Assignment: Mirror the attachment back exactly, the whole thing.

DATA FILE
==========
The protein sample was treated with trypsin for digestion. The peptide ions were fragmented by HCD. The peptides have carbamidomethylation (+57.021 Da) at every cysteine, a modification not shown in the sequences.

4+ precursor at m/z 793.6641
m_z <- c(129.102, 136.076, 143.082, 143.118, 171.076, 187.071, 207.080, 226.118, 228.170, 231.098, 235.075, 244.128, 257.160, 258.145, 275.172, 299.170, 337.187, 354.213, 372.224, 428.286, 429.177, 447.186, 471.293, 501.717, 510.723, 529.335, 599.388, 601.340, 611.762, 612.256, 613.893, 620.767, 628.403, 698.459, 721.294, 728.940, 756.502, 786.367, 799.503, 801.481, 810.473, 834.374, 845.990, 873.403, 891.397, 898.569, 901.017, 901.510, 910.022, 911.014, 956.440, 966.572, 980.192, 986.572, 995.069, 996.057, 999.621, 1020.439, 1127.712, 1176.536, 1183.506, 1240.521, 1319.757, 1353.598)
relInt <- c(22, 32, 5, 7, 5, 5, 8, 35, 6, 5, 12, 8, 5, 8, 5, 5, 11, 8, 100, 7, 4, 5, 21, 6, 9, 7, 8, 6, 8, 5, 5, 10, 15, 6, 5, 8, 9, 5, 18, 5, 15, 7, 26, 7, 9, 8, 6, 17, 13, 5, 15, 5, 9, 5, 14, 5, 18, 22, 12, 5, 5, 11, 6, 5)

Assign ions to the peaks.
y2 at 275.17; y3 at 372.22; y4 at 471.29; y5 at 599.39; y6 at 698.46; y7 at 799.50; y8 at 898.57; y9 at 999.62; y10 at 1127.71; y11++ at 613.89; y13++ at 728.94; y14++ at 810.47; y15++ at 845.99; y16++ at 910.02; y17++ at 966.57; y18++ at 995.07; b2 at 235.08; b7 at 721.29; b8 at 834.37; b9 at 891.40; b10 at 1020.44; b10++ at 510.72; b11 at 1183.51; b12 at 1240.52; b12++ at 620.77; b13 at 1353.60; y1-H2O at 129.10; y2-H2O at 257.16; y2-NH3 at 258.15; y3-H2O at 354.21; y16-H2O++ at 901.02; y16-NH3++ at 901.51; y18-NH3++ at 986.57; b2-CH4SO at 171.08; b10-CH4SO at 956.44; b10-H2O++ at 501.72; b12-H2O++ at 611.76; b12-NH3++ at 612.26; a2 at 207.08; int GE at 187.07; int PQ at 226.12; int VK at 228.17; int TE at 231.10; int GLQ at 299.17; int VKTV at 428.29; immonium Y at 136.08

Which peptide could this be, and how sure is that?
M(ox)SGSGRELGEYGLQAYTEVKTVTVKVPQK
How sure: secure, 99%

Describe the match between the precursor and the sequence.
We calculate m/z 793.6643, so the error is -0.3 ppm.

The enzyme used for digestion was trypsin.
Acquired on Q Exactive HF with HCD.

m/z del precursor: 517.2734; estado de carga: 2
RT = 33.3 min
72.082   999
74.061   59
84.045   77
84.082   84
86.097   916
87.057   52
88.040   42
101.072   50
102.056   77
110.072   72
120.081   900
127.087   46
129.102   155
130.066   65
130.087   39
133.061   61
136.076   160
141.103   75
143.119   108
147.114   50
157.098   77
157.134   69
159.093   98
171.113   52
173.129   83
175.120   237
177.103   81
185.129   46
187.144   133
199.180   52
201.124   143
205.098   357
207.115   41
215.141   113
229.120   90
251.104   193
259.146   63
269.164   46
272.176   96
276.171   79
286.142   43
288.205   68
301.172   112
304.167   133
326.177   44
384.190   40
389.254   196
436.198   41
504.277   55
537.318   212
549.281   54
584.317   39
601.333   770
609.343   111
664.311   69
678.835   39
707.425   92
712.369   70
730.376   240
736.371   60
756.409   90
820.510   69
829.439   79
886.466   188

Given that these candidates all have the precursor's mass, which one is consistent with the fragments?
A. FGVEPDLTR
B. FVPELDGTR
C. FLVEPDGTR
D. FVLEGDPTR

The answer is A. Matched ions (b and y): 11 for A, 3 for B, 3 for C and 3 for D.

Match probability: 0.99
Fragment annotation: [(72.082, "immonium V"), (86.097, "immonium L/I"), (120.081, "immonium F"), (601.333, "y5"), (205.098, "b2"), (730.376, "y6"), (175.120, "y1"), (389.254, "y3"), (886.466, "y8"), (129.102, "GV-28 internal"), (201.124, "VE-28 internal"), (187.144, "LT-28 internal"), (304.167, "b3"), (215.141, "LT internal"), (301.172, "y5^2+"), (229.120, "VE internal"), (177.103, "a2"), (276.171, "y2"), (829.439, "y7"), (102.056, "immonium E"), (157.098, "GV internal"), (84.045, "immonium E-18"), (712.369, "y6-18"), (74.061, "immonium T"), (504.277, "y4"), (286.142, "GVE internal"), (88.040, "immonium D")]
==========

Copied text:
The protein sample was treated with trypsin for digestion. The peptide ions were fragmented by HCD. The peptides have carbamidomethylation (+57.021 Da) at every cysteine, a modification not shown in the sequences.

4+ precursor at m/z 793.6641
m_z <- c(129.102, 136.076, 143.082, 143.118, 171.076, 187.071, 207.080, 226.118, 228.170, 231.098, 235.075, 244.128, 257.160, 258.145, 275.172, 299.170, 337.187, 354.213, 372.224, 428.286, 429.177, 447.186, 471.293, 501.717, 510.723, 529.335, 599.388, 601.340, 611.762, 612.256, 613.893, 620.767, 628.403, 698.459, 721.294, 728.940, 756.502, 786.367, 799.503, 801.481, 810.473, 834.374, 845.990, 873.403, 891.397, 898.569, 901.017, 901.510, 910.022, 911.014, 956.440, 966.572, 980.192, 986.572, 995.069, 996.057, 999.621, 1020.439, 1127.712, 1176.536, 1183.506, 1240.521, 1319.757, 1353.598)
relInt <- c(22, 32, 5, 7, 5, 5, 8, 35, 6, 5, 12, 8, 5, 8, 5, 5, 11, 8, 100, 7, 4, 5, 21, 6, 9, 7, 8, 6, 8, 5, 5, 10, 15, 6, 5, 8, 9, 5, 18, 5, 15, 7, 26, 7, 9, 8, 6, 17, 13, 5, 15, 5, 9, 5, 14, 5, 18, 22, 12, 5, 5, 11, 6, 5)

Assign ions to the peaks.
y2 at 275.17; y3 at 372.22; y4 at 471.29; y5 at 599.39; y6 at 698.46; y7 at 799.50; y8 at 898.57; y9 at 999.62; y10 at 1127.71; y11++ at 613.89; y13++ at 728.94; y14++ at 810.47; y15++ at 845.99; y16++ at 910.02; y17++ at 966.57; y18++ at 995.07; b2 at 235.08; b7 at 721.29; b8 at 834.37; b9 at 891.40; b10 at 1020.44; b10++ at 510.72; b11 at 1183.51; b12 at 1240.52; b12++ at 620.77; b13 at 1353.60; y1-H2O at 129.10; y2-H2O at 257.16; y2-NH3 at 258.15; y3-H2O at 354.21; y16-H2O++ at 901.02; y16-NH3++ at 901.51; y18-NH3++ at 986.57; b2-CH4SO at 171.08; b10-CH4SO at 956.44; b10-H2O++ at 501.72; b12-H2O++ at 611.76; b12-NH3++ at 612.26; a2 at 207.08; int GE at 187.07; int PQ at 226.12; int VK at 228.17; int TE at 231.10; int GLQ at 299.17; int VKTV at 428.29; immonium Y at 136.08

Which peptide could this be, and how sure is that?
M(ox)SGSGRELGEYGLQAYTEVKTVTVKVPQK
How sure: secure, 99%

Describe the match between the precursor and the sequence.
We calculate m/z 793.6643, so the error is -0.3 ppm.

The enzyme used for digestion was trypsin.
Acquired on Q Exactive HF with HCD.

m/z del precursor: 517.2734; estado de carga: 2
RT = 33.3 min
72.082   999
74.061   59
84.045   77
84.082   84
86.097   916
87.057   52
88.040   42
101.072   50
102.056   77
110.072   72
120.081   900
127.087   46
129.102   155
130.066   65
130.087   39
133.061   61
136.076   160
141.103   75
143.119   108
147.114   50
157.098   77
157.134   69
159.093   98
171.113   52
173.129   83
175.120   237
177.103   81
185.129   46
187.144   133
199.180   52
201.124   143
205.098   357
207.115   41
215.141   113
229.120   90
251.104   193
259.146   63
269.164   46
272.176   96
276.171   79
286.142   43
288.205   68
301.172   112
304.167   133
326.177   44
384.190   40
389.254   196
436.198   41
504.277   55
537.318   212
549.281   54
584.317   39
601.333   770
609.343   111
664.311   69
678.835   39
707.425   92
712.369   70
730.376   240
736.371   60
756.409   90
820.510   69
829.439   79
886.466   188

Given that these candidates all have the precursor's mass, which one is consistent with the fragments?
A. FGVEPDLTR
B. FVPELDGTR
C. FLVEPDGTR
D. FVLEGDPTR

The answer is A. Matched ions (b and y): 11 for A, 3 for B, 3 for C and 3 for D.

Match probability: 0.99
Fragment annotation: [(72.082, "immonium V"), (86.097, "immonium L/I"), (120.081, "immonium F"), (601.333, "y5"), (205.098, "b2"), (730.376, "y6"), (175.120, "y1"), (389.254, "y3"), (886.466, "y8"), (129.102, "GV-28 internal"), (201.124, "VE-28 internal"), (187.144, "LT-28 internal"), (304.167, "b3"), (215.141, "LT internal"), (301.172, "y5^2+"), (229.120, "VE internal"), (177.103, "a2"), (276.171, "y2"), (829.439, "y7"), (102.056, "immonium E"), (157.098, "GV internal"), (84.045, "immonium E-18"), (712.369, "y6-18"), (74.061, "immonium T"), (504.277, "y4"), (286.142, "GVE internal"), (88.040, "immonium D")]